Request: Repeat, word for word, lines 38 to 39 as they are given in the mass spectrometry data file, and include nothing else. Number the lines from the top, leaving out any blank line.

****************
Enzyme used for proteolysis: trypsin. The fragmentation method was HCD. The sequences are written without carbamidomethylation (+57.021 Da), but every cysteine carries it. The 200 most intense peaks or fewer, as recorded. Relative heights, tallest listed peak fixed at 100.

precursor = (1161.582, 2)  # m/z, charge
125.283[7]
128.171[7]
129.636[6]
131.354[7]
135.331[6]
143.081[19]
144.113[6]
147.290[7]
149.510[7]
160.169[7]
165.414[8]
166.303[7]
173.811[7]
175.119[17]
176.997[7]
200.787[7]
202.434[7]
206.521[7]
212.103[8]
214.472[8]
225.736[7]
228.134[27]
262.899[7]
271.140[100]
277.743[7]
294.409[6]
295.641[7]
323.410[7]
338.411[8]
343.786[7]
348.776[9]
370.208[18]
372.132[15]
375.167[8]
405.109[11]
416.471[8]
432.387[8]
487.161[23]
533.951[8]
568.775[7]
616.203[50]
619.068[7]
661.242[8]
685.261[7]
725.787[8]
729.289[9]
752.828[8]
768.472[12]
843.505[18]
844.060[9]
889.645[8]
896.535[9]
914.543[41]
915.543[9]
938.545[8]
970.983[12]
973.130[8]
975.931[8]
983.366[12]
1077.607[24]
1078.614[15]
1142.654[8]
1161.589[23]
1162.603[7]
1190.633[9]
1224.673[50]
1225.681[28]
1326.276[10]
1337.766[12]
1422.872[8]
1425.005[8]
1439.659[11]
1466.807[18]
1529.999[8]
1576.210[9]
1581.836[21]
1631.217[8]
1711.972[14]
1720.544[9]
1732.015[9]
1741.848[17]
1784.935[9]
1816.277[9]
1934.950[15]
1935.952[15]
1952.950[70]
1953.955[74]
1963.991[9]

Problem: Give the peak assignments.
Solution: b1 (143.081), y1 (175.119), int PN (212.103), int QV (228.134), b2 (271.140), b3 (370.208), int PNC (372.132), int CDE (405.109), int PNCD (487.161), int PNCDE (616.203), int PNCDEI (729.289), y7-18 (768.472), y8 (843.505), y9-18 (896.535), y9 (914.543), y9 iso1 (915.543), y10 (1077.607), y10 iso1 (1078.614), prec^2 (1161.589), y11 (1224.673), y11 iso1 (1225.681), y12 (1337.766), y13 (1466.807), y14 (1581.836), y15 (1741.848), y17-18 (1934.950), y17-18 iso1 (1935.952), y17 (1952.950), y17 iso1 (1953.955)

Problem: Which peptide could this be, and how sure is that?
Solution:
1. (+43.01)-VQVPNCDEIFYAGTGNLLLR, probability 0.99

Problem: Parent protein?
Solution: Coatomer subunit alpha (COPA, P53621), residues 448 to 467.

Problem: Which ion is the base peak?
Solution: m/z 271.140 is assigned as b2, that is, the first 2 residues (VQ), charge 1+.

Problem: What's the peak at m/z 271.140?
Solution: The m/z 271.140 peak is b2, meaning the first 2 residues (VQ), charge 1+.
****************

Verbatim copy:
416.471[8]
432.387[8]